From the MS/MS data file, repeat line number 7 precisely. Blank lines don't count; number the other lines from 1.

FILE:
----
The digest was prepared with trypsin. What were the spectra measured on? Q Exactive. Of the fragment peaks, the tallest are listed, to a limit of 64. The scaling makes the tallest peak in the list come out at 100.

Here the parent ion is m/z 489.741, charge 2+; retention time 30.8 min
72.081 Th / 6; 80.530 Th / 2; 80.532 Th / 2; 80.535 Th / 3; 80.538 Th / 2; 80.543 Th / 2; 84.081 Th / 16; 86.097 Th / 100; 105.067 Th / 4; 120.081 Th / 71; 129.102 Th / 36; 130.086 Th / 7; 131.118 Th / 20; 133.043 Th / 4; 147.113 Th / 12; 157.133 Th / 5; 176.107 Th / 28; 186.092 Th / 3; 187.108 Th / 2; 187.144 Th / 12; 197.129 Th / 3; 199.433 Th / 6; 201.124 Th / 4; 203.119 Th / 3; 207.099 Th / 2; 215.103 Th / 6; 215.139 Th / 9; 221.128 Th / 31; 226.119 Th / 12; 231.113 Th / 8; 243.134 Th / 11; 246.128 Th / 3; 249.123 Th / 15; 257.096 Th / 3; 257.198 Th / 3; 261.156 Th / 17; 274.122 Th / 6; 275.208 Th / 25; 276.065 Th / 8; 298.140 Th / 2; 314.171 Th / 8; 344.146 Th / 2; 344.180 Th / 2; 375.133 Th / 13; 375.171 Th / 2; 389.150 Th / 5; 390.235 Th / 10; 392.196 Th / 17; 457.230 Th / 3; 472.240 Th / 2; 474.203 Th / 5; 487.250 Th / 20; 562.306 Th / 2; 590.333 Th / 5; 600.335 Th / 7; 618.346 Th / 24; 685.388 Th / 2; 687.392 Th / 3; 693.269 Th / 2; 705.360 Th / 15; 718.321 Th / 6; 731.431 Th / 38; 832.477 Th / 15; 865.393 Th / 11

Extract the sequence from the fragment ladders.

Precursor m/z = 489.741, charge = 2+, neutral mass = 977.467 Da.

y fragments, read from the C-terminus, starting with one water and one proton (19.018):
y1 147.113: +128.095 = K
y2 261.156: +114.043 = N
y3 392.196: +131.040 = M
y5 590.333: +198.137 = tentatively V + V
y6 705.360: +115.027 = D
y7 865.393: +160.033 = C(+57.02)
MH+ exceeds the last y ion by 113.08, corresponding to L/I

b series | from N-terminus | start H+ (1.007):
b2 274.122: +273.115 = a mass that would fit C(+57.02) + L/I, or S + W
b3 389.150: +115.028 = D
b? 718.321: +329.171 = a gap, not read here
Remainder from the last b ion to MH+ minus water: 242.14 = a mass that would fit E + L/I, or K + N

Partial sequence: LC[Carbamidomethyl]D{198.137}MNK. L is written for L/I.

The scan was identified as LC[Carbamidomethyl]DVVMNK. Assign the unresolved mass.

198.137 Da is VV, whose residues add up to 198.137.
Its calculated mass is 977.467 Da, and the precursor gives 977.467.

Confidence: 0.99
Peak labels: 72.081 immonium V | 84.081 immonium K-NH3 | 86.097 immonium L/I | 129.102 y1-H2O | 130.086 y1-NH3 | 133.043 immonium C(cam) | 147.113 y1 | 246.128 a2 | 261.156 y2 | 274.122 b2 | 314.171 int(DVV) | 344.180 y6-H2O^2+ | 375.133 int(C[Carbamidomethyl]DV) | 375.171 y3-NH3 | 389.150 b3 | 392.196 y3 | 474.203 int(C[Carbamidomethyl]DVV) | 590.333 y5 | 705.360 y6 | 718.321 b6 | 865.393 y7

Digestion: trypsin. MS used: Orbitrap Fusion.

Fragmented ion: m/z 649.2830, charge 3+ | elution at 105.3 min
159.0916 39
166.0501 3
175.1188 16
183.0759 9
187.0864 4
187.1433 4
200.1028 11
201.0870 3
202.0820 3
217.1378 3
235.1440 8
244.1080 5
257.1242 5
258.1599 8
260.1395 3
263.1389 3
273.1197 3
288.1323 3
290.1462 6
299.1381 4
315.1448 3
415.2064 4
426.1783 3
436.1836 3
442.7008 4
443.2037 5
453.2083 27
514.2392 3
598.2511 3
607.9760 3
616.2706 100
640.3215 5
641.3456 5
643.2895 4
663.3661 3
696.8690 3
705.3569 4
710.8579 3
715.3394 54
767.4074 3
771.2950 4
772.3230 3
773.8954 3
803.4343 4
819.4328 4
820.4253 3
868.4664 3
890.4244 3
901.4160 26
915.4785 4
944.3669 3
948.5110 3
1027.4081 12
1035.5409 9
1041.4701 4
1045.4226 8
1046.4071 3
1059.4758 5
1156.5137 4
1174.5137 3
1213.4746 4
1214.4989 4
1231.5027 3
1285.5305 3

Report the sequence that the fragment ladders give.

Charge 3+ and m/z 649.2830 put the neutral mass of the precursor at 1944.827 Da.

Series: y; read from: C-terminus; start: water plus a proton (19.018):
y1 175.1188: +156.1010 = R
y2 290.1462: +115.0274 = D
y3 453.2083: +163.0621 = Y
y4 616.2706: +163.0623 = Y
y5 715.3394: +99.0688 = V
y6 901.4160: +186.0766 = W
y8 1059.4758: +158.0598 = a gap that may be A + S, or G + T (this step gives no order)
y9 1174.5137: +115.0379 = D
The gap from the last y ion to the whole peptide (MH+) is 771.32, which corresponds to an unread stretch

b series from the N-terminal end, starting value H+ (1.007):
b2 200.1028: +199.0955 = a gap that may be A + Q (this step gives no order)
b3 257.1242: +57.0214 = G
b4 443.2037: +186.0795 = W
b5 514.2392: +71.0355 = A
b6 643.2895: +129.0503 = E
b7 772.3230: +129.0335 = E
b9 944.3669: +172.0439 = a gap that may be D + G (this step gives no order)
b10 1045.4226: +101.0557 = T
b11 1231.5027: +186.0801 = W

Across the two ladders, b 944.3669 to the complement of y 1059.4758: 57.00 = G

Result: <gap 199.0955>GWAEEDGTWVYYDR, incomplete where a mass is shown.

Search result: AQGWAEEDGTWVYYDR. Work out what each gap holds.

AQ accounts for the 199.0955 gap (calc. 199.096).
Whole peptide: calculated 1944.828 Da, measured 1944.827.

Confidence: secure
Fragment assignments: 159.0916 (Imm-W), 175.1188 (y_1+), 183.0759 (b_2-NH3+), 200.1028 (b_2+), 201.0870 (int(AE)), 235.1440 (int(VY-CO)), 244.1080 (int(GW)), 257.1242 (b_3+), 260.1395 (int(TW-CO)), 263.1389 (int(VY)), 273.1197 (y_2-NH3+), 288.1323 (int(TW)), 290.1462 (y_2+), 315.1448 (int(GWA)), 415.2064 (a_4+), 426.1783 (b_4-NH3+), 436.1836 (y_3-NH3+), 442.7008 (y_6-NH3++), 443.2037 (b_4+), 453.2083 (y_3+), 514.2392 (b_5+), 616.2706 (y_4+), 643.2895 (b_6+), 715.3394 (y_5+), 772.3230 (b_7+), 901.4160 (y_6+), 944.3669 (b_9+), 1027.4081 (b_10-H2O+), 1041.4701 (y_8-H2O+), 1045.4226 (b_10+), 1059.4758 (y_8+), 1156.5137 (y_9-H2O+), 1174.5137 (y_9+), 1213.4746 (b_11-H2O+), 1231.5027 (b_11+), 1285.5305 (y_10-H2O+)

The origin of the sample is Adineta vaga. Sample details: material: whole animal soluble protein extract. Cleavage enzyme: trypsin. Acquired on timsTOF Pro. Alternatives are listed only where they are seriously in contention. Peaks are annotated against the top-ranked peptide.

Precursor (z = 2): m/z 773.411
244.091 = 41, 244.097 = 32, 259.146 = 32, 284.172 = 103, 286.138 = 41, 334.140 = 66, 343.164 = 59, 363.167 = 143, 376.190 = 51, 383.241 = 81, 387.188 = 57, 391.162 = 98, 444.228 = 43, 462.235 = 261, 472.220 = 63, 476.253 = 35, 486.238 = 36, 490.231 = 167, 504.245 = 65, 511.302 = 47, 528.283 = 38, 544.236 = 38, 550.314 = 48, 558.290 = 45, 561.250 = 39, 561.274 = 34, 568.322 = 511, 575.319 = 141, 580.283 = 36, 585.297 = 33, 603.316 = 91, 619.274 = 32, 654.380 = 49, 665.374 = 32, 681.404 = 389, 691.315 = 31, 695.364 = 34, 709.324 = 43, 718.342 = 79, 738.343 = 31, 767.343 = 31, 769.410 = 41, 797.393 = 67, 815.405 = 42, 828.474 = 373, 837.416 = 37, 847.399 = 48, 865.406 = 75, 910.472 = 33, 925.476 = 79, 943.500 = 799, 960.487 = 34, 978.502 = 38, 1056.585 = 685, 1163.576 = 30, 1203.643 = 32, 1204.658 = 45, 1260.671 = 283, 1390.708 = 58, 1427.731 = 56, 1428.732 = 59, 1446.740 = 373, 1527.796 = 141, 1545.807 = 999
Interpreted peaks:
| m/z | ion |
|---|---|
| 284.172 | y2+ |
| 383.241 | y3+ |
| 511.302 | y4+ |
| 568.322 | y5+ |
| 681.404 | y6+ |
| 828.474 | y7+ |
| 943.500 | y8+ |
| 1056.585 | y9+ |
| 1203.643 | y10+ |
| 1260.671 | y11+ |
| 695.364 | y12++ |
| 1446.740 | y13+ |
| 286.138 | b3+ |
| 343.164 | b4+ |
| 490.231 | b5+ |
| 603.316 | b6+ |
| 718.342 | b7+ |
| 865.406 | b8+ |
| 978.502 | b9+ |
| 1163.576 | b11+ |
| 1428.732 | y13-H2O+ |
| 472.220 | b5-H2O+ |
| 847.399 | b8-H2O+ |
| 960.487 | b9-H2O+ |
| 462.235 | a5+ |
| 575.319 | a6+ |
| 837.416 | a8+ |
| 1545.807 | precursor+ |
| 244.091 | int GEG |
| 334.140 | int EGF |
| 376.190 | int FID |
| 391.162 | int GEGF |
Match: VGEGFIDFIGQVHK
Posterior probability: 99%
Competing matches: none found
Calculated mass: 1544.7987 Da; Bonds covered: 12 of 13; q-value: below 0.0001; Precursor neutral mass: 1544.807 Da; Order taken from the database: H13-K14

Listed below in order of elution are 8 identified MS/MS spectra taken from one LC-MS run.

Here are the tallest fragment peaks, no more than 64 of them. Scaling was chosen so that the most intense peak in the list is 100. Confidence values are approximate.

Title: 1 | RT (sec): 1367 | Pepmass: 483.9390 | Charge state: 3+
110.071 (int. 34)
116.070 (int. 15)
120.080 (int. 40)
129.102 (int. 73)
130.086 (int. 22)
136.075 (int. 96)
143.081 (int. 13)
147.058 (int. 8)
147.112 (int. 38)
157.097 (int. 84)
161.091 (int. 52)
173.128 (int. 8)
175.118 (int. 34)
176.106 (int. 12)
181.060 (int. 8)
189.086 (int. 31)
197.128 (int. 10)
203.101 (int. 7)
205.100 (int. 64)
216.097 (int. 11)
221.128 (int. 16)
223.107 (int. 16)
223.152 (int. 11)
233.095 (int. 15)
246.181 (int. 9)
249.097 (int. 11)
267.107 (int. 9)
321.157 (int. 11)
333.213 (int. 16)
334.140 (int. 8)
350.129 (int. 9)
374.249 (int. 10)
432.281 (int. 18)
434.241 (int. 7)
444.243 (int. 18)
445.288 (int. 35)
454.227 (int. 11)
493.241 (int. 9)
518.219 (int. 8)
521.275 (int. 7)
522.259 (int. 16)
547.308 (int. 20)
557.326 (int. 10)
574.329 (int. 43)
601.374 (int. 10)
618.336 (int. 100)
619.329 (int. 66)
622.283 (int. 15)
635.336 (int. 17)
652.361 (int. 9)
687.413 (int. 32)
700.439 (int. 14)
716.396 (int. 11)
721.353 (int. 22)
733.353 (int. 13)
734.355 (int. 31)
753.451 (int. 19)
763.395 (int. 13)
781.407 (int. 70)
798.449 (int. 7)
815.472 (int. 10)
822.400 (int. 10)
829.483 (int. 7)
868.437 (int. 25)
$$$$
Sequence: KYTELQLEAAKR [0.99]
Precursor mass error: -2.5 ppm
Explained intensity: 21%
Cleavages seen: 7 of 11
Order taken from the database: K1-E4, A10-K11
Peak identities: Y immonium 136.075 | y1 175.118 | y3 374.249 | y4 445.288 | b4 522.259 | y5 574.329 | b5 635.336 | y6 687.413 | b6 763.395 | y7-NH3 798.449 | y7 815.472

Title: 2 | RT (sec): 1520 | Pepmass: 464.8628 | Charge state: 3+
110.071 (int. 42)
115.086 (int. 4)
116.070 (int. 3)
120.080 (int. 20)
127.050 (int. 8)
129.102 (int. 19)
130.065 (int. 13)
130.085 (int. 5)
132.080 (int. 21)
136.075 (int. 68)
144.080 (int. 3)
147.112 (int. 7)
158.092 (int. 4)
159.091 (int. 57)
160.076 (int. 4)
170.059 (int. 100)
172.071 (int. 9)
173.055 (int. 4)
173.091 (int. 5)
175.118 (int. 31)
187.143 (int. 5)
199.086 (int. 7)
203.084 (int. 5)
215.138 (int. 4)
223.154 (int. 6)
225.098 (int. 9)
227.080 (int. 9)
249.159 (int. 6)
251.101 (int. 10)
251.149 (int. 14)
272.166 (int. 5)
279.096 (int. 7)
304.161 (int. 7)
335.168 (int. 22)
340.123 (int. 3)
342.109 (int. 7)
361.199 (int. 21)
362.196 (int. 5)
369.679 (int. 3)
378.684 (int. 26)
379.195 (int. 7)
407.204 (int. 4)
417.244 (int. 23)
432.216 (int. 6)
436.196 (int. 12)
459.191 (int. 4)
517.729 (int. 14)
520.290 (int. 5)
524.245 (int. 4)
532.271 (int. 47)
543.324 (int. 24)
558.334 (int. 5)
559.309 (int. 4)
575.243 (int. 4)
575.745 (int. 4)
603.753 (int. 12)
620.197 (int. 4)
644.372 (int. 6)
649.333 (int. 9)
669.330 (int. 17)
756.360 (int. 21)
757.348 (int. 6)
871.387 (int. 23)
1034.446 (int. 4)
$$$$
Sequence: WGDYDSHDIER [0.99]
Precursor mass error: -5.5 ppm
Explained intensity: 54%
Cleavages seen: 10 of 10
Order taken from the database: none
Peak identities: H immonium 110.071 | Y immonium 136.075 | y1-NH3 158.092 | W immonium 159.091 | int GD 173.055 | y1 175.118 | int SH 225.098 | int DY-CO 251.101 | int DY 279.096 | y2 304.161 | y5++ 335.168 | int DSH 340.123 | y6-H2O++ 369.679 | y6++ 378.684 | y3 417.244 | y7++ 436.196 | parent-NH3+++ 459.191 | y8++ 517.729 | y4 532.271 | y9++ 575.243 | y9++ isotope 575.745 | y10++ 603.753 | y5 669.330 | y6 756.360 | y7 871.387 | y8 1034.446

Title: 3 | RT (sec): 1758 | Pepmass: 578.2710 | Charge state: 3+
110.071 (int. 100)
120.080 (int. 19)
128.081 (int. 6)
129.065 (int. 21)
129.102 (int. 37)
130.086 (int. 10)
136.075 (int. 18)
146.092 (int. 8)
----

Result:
y1 147.113: +128.095 = K